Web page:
The Haunting in Connecticut

The House the Warrens Built

The Haunting in Connecticut

Starring:  Kyle Gallner, Virginia Madsen

By Tom Bevis

The house is dingy – every inch of floor covered in slime, every foot of wallpaper peeling in ugly green strips like dead skin.  The windows bleed diluted yellow light, the floorboards creak, and you can’t walk into a room without something jumping out at you.  All the while, Sara Campbell (Virginia Madsen) walks through the house, exclaiming: “it’s perfect!”

I imagine a similar thing happened with the script..  The dialog is stiff, the logic is forced and riddled with fallacies, and the story itself is packed with cheap rip-offs from numerous other horror movies.  Yet, somewhere, a studio executive screamed into a bustling script pool: “this is perfect!”

But let’s look at this from level ground.  This is a film that utilizes some sort of paranormal Freud as the mysterious villain, claims that ectoplasm can suddenly erupt from every orifice of a medium, and I’m not even going to ponder the importance of the strange Jason Voorhees claymation that’s imbedded into the film.  This is a film that boasts itself to be true, yet insists we believe in the concept of necromancy (if you’re not a D&D buff, necromancy is magical power through control of the dead). 

The film has everything to expect from a haunted house story.  There is a priestly advocate, a set of teenagers that buckle up for a high-speed investigation, and there are clandestine discoveries abound: hidden mortician tools!  Death photos!  A box full of eyelids!  There’s the battle between the vindictive spirit and the redemptive spirit, and the famed Amityville Axe even makes an appearance. 

The writer attempts to pair these stock elements with others that are intended to be fresh and innovated but are too obscure or self-imposed to make a difference.  Did you know, for instance, that iron bars aren’t used in prison to keep the prisoners locked up but rather to hold in their souls?  And did you remember to keep your doors and windows open last time you had your house exorcised?  That’s right, because, as the film claims, houses are not so much haunted as they are possessed. 

It’s true, the script and the silly premise behind it are the film’s biggest problems.  The effects were as good as any in its genre, and other than an over-reliance on stock footage of people running through a hallway, the editing and cinematography were adequate.  The performances in this film were about as good as the script could call for.  There is some trouble in the pacing.  Unlike other ghost pictures, there is no escalation of events.  The events go from typical to horrific in just a few seconds.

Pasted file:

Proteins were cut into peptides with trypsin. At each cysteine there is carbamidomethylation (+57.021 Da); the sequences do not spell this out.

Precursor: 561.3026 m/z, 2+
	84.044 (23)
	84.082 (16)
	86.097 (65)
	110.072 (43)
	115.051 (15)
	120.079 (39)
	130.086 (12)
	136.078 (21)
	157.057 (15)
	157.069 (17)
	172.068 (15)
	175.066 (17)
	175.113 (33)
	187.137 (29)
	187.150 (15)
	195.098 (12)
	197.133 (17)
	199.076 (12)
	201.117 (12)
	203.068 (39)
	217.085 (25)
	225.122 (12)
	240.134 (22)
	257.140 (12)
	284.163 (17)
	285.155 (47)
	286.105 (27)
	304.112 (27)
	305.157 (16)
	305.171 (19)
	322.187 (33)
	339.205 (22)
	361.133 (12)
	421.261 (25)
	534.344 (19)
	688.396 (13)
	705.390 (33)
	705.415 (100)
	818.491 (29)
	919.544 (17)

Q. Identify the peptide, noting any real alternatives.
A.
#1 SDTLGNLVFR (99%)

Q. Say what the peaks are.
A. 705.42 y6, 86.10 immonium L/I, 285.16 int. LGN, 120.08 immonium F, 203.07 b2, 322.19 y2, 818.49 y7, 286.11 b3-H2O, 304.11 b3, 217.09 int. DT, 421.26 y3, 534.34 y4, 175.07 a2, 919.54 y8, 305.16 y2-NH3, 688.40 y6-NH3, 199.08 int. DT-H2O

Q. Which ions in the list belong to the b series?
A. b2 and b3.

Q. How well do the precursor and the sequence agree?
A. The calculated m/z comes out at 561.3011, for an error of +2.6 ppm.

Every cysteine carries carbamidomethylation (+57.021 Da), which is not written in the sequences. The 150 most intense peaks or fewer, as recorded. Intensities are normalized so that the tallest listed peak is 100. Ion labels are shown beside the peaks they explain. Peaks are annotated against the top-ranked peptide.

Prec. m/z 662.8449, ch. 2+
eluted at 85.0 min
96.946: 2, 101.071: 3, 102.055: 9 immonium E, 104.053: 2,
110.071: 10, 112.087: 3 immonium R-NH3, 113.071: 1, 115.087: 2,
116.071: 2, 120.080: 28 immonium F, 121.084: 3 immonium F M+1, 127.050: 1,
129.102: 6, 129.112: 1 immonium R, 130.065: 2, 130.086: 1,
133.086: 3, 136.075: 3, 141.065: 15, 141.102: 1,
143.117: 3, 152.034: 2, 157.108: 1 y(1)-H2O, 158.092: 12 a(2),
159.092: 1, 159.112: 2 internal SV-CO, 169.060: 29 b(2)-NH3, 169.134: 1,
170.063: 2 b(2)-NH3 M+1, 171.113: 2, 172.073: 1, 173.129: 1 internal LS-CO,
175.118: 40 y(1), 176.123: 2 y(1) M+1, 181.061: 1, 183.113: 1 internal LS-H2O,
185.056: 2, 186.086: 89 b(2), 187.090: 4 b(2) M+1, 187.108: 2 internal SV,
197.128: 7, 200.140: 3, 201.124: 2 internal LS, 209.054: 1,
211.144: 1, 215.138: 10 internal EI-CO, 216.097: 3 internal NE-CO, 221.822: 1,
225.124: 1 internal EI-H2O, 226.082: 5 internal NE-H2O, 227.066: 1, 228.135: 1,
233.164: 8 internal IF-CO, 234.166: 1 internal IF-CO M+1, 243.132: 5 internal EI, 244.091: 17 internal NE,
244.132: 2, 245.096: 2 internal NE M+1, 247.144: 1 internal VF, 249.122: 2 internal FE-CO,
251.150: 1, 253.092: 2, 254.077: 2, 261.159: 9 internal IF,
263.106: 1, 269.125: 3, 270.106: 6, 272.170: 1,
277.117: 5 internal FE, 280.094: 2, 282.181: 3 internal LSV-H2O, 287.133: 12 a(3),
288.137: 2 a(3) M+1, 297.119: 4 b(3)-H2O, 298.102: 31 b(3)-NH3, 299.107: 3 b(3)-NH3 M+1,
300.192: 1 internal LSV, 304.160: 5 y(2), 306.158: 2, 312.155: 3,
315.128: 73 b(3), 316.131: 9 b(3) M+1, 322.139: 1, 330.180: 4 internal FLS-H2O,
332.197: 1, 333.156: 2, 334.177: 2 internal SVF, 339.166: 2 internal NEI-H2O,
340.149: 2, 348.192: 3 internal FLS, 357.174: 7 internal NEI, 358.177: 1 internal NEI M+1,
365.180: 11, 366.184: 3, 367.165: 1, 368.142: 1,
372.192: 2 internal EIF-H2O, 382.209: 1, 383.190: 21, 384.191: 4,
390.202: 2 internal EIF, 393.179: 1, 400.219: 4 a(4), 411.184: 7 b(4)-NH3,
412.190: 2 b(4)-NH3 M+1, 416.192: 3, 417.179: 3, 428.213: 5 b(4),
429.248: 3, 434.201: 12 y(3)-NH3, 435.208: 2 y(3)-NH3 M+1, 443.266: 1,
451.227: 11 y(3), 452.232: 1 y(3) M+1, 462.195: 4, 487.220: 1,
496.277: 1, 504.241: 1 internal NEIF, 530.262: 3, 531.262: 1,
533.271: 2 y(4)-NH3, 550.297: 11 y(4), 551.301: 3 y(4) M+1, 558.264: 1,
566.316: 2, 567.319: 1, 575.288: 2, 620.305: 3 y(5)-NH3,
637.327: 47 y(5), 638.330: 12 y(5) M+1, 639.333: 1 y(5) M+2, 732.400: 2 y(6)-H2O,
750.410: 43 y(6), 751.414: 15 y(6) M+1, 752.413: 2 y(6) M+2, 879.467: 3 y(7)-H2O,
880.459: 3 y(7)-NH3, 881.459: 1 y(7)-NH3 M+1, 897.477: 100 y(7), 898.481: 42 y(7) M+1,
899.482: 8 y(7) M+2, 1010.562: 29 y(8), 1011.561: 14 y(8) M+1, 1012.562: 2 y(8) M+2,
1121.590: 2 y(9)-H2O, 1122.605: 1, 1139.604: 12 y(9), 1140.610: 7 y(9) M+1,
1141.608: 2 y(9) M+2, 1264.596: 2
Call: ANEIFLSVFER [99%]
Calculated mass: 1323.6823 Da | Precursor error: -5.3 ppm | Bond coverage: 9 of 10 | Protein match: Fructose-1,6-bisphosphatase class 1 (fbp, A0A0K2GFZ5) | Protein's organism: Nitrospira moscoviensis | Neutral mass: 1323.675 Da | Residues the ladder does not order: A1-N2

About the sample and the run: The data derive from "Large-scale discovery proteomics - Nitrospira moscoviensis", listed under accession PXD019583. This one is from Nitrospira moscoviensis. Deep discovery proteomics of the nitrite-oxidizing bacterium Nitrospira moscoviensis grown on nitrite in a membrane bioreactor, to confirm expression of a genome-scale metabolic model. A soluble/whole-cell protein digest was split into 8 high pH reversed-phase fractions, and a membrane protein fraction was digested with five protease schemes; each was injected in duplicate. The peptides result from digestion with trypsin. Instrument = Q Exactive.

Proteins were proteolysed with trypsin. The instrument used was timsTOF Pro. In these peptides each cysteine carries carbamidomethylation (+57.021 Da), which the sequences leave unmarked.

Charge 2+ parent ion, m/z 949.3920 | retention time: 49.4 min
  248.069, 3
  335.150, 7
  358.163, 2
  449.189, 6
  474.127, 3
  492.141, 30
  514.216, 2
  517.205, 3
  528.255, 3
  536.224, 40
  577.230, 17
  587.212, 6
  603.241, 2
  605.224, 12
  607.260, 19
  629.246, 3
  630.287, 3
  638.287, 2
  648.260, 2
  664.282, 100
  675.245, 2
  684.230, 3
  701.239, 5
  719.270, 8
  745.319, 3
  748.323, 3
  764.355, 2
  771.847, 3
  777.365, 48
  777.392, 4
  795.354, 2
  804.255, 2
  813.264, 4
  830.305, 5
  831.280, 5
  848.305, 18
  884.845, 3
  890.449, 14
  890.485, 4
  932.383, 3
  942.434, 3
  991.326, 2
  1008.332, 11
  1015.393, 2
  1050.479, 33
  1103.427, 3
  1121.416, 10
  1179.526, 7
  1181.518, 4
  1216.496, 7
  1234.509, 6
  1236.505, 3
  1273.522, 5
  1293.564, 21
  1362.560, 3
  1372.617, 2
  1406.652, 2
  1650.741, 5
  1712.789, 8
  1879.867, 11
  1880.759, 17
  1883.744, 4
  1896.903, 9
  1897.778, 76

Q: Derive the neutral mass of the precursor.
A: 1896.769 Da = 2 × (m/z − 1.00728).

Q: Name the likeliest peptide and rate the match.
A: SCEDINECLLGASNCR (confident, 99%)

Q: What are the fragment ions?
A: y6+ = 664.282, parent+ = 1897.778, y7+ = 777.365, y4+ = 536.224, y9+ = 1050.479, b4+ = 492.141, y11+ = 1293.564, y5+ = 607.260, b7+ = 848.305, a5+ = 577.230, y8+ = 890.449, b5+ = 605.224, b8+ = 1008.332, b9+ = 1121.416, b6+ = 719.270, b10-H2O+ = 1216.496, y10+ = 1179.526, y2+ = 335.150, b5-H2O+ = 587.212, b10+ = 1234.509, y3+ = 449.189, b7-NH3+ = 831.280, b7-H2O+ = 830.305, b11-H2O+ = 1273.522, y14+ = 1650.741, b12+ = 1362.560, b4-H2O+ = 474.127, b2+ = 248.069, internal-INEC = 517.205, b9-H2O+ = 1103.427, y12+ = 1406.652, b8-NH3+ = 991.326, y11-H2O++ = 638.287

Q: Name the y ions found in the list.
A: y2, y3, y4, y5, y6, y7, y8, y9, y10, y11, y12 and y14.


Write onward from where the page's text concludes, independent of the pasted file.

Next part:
What irritates me the most about this film, and several others in its genre, is it’s ready and intense insistence that it’s based on true events.  Like several others before, the filmmakers have confused the concepts of “based on true events” and “inspired on true events.”  The case on which the film is based has spawned a television show (being the flagship episode for Discovery Channel’s “A Haunting”), a horror novel (Ray Garton’s “In a Dark Place”), and was perpetuated by the same duo who sensationalized the Amittyvile Horror case: Ed and Lorraine Warren.

So, because the scriptwriters and filmmakers took it on themselves to omit some of the nastier facts of the family plagued during this supposed haunting, please let me take a moment to even out the playing field.  The parents of the family, shown here to be innocent onlookers trying desperately to keep their family together, were actually swingers with addictions to both drugs and alcohol.  The central character was, essentially, a rogue teenager accused of raping his cousin and being addicted to drugs himself.  And the perpetuators of claims of hauntings in the home?  You got it.  The Warrens , eager to replicate their success with the Amityville Horror.  This is not a defamation of character.  Rather, the film was an inaccurate display of righteousness. 

“I don’t care if anyone believes me,” Madsen says as the film closes.  “I just want people to know what happened here, that it can happen to good people.”  The sad truth of the situation is, the family involved were not good people.  And, if these people truly didn’t care about being believed, they never would have come out, they wouldn’t have changed their story repeatedly, and they wouldn’t have sold their story rights to create a novel, a television show, and a major motion picture.


Author: Tom Bevis

Tom Bevis is a ne'er-do-well residing in Southern California where he frequently neglects the variable San Diego climate to spend hours pondering over his PS4 collection struggling to decide what to play. He has recently taken over as lead writer of the indie comic Feral Boy and Gilgamesh, the back catalog of which you can read at He also hates writing about himself in the third person.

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